Anticausatives in transitive guise
Florian Schäfer
April 2024
 

This article discusses verbs of change that allow for a formally transitive construal which, nevertheless, has anticausative semantics. Verbs forming such 'transitive anticausatives' (e.g., The water raised its temperature.) also form canonical anticausatives (cf. The temperature of the water rose.). Such verbs differ from verbs that only form canonical anticausatives (cf. The water warmed.) in that they do not lexicalize a fixed scale along which they measure change so that the DP merged in the internal argument position of these verbs (a DP denoting a property concept like the temperature) can determine the actual scale of change. When these verbs form canonical anticausatives, the entity undergoing change along this scale is realized as the possessor of this internal argument DP. When these verbs form transitive anticausatives, the entity undergoing the change is realized in the verb’s canonical external argument position, where it is, however, not assigned any external argument role. Instead, as in the canonical anticausative variant, it is interpreted as the possessor of the internal argument DP. This possessive relation is overtly reflected in English and other languages where the subject of the transitive anticausative construal binds a possessive pronoun in the internal argument DP. After an illustration of the phenomenon in typologically different languages, the article lays out the above semantic properties of the transitive anticausative construal and the verbs occurring in it. It then subsumes transitive anticausatives under the theory of the causative alternation in Alexiadou et al. (2006, 2015), Schäfer (2008). Particular attention is, thereby, given to the morphological marking that sets apart, in many languages, the lexical causative and the anticausative variant of (a subset of) alternating verbs (cf. English raise/rise). Transitive anticausatives show a theoretically challenging but informative behavior here. Even though the transitive anticausative construal expresses anticausative semantics, its verb necessarily features the morphological marking that is canonically associated with its lexical causative use. This suggests that the morphological difference often found between pairs of lexical causative and anticausative verbs is only indirectly related to causative and anticausative semantics, but it is ultimately determined by more abstract, syntactic properties.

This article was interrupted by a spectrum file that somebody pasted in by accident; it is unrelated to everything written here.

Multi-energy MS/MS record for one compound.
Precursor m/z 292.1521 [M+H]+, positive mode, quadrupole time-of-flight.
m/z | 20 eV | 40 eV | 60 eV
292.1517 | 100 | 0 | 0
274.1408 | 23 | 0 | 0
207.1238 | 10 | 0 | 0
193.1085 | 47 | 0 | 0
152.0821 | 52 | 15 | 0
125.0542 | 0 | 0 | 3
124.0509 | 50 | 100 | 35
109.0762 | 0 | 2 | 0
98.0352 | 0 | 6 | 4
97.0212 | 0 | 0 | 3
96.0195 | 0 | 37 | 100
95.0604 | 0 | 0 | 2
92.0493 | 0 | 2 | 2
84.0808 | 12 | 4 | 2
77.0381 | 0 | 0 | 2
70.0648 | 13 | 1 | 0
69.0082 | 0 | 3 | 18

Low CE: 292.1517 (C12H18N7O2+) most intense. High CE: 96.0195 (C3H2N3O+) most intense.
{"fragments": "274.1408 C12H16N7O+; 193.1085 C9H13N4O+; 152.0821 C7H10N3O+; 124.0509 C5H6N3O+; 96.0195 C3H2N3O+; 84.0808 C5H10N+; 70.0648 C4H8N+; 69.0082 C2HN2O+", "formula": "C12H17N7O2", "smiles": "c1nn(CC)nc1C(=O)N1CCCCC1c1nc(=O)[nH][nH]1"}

Format: [ pdf ]
Reference: lingbuzz/008016
(please use that when you cite this article)
Published in: To appear: NLLT
keywords: causative alternation, verbs of change, lexical decomposition, syntax-semantics interface, transitivity, anticausative morphology, causative morphology, syntax-morphology interface, semantics, morphology, syntax
previous versions: v1 [April 2024]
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